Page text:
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Tesla's Model S

The Tesla Roadster
Uncle Sam stands a better chance of getting its money back from Tesla than from GM or Chrysler

Tesla Motors has received approval from the United States Department of Energy for up to $465 million in low-interest loans. The electric car manufacturer had faced significant financing difficulties due to the global credit crunch and resulting recession, despite having an order backlog of over 1,500 vehicles. This forced a delay in the acquisition of a Californian production facility and the subsequent plans for several models.

The loans are part of the Advanced Technology Vehicle Manufacturing Program, which provides incentives to new and established automakers to build more fuel-efficient vehicles, including hybrid and electric vehicles. The ATVMP was created in 2007 and appropriated funding in September 2008. The $25 billion program is supposed to reduce America’s dangerous dependence on foreign oil and create “green collar” jobs.

The program is not related to any economic stimulus package or bailout funding that General Motors and Chrysler have received.

“Tesla will use the ATVM loan precisely the way that Congress intended -- as the capital needed to build sustainable transport,” said Tesla CEO and Product Architect Elon Musk. “We are honored that the US government selected Tesla to be among the first companies to participate in this progressive program.”

Tesla Motors plans to draw $365 million for production engineering and assembly of the Model S, an all-electric family sports sedan that carries up to seven people and travels up to 300 miles per charge. The company expects to start production of the Model S in late 2011 in a new assembly plant employing approximately 1,000 workers.

Tesla will use the remaining $100 million for a powertrain manufacturing plant that will supply all-electric powertrain solutions to other automakers, greatly accelerating the availability of mass market electric vehicles.  The new factory is expected to employ about 650 people in California. Tesla is currently in the final stages of negotiation for both facilities.

The firm recently signed a deal with Daimler, which will provide engineering and financial support in exchange for a ten percent equity stake. Daimler will use Tesla's powertrains in its second generation electric Smart cars starting in 2012.

Tesla remains privately owned, with several hundred million dollars in funding coming from Elon Musk (former President of Paypal) and several venture capital funds. Google co-founders Sergey Brin & Larry Page are significant investors, as is former eBay President Jeff Skoll.

The company plans to reach a breakeven point by the end of this year, as it increases sales by opening half a dozen new stores throughout North America and Europe. Its new London store will open on June 25.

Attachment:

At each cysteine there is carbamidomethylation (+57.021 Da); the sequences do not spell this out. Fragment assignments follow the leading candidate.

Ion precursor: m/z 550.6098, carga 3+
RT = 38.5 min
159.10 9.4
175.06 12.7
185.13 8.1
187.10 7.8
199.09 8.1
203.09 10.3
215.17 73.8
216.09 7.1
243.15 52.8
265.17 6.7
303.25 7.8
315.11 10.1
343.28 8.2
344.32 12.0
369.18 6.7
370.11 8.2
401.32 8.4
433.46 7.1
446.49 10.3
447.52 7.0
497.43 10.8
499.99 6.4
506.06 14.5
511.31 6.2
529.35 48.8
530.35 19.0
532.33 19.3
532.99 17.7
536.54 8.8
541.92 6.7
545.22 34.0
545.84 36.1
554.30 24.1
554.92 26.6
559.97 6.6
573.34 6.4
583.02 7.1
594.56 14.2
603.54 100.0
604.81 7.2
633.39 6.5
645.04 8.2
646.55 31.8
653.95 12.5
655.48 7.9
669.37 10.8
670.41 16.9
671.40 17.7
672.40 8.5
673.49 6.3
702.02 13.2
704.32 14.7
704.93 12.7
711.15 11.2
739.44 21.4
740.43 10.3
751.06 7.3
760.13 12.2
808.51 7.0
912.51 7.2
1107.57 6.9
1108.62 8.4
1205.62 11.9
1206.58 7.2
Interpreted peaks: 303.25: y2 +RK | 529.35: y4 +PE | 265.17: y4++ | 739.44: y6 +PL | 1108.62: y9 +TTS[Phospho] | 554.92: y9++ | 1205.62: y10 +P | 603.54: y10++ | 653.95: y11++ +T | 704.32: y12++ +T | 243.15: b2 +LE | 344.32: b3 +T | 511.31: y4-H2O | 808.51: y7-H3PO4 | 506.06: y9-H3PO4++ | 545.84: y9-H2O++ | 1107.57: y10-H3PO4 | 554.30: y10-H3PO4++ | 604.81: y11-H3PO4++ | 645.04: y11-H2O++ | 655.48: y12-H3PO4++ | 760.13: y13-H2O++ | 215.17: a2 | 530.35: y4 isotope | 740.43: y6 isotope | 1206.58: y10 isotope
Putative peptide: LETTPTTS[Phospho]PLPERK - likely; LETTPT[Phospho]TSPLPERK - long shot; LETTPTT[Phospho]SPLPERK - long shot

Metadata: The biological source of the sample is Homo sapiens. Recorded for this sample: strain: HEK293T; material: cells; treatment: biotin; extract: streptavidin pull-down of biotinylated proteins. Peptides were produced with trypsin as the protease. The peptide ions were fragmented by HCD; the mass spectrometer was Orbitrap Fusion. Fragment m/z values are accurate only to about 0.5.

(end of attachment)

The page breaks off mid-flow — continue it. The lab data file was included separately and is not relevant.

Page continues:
If all goes well with production and sales of Model S vehicles, Tesla intends to produce an affordable third model, codenamed BlueStar. This electric vehicle for the masses is targeted to cost around $30,000, with development being  funded by profits from the Model S sedan.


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RE: It's Good to be in DC
By TSS on 6/23/2009 7:08:33 PM , Rating: 2
actually i started jumping back through DT articles to come up with a "flawed business model" idea. after all, if their business model works, why are they having a hard time financing?

http://www.dailytech.com/Tesla+Motors+Begins+Produ...

"The company is slowly churning out Roadsters and hopes to build as many as 100 units per month by early 2009."

lofty goals.

http://www.dailytech.com/Tesla+Motors+Begins+Roads...

"Tesla currently has a backlog of over a thousand orders at a base price of $109,000 US dollars. Production is ten roadsters per week, although the company plans to increase its rate."

a year after production started, their production is 40% of their estimates. their backlog has nigh doubled. and this is with a 109,000 dollar car.

if im an investor and tesla right now would ask me for a huge pile of cash for the next car, which'll be half as expensive so sold twice as much (mjeh, you know what i mean), i wouldn't take the risk. if they'd be able to show me to actually sufficiently produce this model against demand, well, i'd finance them right away, sounds like a gold mine to me. but the proof, their current car, speaks to the contrary.

yes this facility will be for beeing able to produce that model but if their estimates for their current car where wrong (both demand or supply wise), why won't their next estimates be wrong?

http://www.dailytech.com/Teslas+Plans+for+San+Jose...

not to mention here it's: "Tesla says it is seeking $250 million USD to build its Model S facility and $150 million USD for an advanced powertrain facility." which now has become, $365 million and $100 million. that doesn't make sense at all.

good thing the government doesn't care about anything like that. so i'd still say this is a bailout, no matter what the funds is named of which the money comes. because you and i both know, if tesla didn't get this money and had to return to the financial markets they'd never get it (because you don't turn to the government if you can).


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